When the market has an especially bad day, week, or more, it is natural to think of getting short. Shorting, of course, is betting that the market, some segment of it, or some stock, will fall. Shorting used to be fairly complex and difficult, but the new ETFs that short the market have made it an easy matter. Buy one of the short, ultra short, or triple short ETFs, and you are instantly invested in the market’s fall.
Whether that’s a good idea or not is another issue. Going short when everything looks dark is a form of trend-following. Lots of money has been made following trends, but plenty has been lost this way too. At the very least, don’t bet with money you can’t do without.
Once you have decided how much to risk, your next step is to decide how risky a bet you would like to make. There are many ETFs that try to achieve returns that are inverse to their market. That is, if the market goes down 1% they try to go up approximately 1%. This also means that if the market goes up at all they go down a like amount. Other ETFs are leveraged. They may be double inverse, meaning they deliver twice the opposite of what the market delivers, and there are even funds that deliver triple the inverse.
How do the fund managers deliver this performance? The short answer (sorry) is derivatives. Derivatives are investment contracts the value of which is derived from the behavior of some underlying asset or index. So a manager might make a contract that will pay off if the S& P index goes down, but will cost the fund if the index goes up. All these contracts increase the risk to the investor in short ETFs. There is the risk that the counterparty in the investment contract will default, that is, fail to pay. There is the risk that the market will go against the manager faster than he or she can compensate.
For the longer term investor, another risk is that the loss on the days when the market is against him will be greater than the gain on the days when the market is on his or her side. This is a (completely counterintuitive) reason why investors do not do as well as they might expect in leveraged inverse ETFs. If an investor starts with an investment worth $100, and it goes to $75, the investor has lost 25%. But gaining 25% will not put him or her back at the starting point. To get back to $100, the investor with $75 needs to earn 33%. So leveraged ETFs produce returns that may be similar to expectations, but over time, they will diverge.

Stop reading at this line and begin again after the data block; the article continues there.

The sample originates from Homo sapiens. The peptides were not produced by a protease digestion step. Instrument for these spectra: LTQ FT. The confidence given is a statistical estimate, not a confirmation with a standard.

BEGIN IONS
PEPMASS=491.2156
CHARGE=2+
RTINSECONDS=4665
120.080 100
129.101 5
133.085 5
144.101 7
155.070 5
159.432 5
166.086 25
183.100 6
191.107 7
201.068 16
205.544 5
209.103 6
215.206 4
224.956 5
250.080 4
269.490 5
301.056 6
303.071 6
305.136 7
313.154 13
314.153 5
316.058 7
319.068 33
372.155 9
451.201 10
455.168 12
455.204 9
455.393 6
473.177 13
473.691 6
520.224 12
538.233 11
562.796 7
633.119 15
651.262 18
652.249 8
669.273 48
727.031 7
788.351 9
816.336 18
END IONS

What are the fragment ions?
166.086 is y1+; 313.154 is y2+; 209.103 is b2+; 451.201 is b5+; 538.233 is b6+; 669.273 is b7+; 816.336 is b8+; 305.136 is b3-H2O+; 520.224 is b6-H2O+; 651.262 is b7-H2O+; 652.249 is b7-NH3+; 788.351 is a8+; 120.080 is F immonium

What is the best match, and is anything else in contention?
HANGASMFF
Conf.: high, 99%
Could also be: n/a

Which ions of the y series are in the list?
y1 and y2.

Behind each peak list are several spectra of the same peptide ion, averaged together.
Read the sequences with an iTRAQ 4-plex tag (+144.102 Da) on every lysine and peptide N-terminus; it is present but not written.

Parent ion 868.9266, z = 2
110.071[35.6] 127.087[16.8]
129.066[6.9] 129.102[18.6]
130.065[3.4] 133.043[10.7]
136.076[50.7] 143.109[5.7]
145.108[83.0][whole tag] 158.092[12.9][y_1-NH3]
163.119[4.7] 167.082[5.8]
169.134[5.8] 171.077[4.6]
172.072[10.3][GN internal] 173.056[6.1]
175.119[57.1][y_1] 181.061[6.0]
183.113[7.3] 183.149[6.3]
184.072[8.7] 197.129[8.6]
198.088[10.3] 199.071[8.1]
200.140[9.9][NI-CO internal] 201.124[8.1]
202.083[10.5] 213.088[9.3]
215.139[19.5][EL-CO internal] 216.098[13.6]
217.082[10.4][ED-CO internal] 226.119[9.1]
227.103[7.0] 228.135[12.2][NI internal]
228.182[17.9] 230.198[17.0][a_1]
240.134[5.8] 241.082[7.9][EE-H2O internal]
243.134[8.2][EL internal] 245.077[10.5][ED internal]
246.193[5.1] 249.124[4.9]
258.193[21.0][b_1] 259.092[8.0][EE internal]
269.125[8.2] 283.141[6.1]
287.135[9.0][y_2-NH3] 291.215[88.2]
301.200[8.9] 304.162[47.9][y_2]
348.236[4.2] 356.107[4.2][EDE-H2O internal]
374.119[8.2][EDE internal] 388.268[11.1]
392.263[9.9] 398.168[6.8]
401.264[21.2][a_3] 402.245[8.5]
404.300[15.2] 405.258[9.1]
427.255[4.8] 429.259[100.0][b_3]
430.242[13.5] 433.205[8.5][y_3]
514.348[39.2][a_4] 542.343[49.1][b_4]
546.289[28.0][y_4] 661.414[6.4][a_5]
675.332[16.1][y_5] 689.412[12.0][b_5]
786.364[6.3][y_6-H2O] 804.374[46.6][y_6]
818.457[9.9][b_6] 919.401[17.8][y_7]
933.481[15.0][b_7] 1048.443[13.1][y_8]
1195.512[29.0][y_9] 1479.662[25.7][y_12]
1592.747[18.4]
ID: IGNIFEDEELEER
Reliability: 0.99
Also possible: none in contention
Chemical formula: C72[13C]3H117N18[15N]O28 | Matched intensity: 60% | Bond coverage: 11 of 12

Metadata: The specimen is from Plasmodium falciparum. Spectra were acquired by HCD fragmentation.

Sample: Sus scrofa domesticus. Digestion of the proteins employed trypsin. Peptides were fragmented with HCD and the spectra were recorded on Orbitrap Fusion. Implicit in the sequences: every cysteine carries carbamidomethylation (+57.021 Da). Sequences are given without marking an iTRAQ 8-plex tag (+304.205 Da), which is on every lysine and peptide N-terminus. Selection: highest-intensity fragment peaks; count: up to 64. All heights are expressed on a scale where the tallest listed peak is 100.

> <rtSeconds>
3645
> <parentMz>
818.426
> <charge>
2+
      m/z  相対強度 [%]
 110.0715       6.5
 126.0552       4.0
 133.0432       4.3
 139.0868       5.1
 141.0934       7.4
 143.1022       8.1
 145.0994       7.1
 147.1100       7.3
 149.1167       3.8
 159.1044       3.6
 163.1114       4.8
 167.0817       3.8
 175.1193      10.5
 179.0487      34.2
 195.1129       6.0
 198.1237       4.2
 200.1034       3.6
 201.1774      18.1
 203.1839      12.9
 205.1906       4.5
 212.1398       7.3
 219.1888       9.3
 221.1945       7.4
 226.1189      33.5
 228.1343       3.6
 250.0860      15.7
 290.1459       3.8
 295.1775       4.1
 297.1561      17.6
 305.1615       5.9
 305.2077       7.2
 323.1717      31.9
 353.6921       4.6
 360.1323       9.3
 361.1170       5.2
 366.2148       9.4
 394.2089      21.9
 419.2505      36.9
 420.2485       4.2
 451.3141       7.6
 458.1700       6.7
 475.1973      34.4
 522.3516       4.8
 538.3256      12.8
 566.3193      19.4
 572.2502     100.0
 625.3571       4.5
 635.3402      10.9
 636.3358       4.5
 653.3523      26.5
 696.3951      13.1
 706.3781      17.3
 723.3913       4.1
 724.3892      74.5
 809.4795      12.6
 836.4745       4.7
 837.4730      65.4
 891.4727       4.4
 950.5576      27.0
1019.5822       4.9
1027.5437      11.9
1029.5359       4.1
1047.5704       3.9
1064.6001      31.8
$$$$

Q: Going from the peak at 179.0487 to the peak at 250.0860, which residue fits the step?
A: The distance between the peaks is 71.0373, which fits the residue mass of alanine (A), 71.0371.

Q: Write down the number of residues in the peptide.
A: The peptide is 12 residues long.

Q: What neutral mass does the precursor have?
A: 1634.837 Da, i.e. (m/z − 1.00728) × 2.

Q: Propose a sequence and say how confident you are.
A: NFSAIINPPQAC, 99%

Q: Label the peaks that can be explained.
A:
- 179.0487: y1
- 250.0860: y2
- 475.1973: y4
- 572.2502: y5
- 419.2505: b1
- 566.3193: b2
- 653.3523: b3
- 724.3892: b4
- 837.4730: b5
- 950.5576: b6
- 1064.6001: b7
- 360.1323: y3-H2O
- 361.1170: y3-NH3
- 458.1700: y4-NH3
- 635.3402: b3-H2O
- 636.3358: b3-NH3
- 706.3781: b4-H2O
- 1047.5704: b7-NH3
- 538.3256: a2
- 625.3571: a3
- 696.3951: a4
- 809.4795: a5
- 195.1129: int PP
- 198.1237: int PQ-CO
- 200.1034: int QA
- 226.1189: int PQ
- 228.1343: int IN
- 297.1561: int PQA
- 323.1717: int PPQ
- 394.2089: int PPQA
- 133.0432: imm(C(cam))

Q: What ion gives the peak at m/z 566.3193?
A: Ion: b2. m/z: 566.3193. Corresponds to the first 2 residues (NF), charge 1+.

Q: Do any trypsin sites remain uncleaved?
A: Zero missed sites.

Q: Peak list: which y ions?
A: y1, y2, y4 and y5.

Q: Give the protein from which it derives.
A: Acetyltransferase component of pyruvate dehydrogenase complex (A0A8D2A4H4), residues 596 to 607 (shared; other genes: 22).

All the same, these inverse ETFs do offer a way to make money in a down market. Some are offered by Proshares, the first company in the field, which offers ways to short or ultra-short sectors of the market, like utilities, financials or many others; stocks of companies of a certain size, like the large cap S&P 500 or the small cap Russell 2000; styles of companies like growth or value; or areas of the world such as China or Japan. Another Proshares offering is TBT, which shorts U.S.
Direxion is the firm that provides ETFs for investors wishing to triple the movement of their long or short bet. And Rydex offers short and ultra short bets of various types as well.
Before investing, make sure that you are choosing the precise asset class you wish to short. Carefully consider the action of the market, bearing in mind that it constantly surprises. Consider your own nature, and your own responsibilities, when deciding how much risk you want to bear.
For 2008, most of these ETFs were excellent investments. The year 2009 may bring more of the same, but that remains to be seen.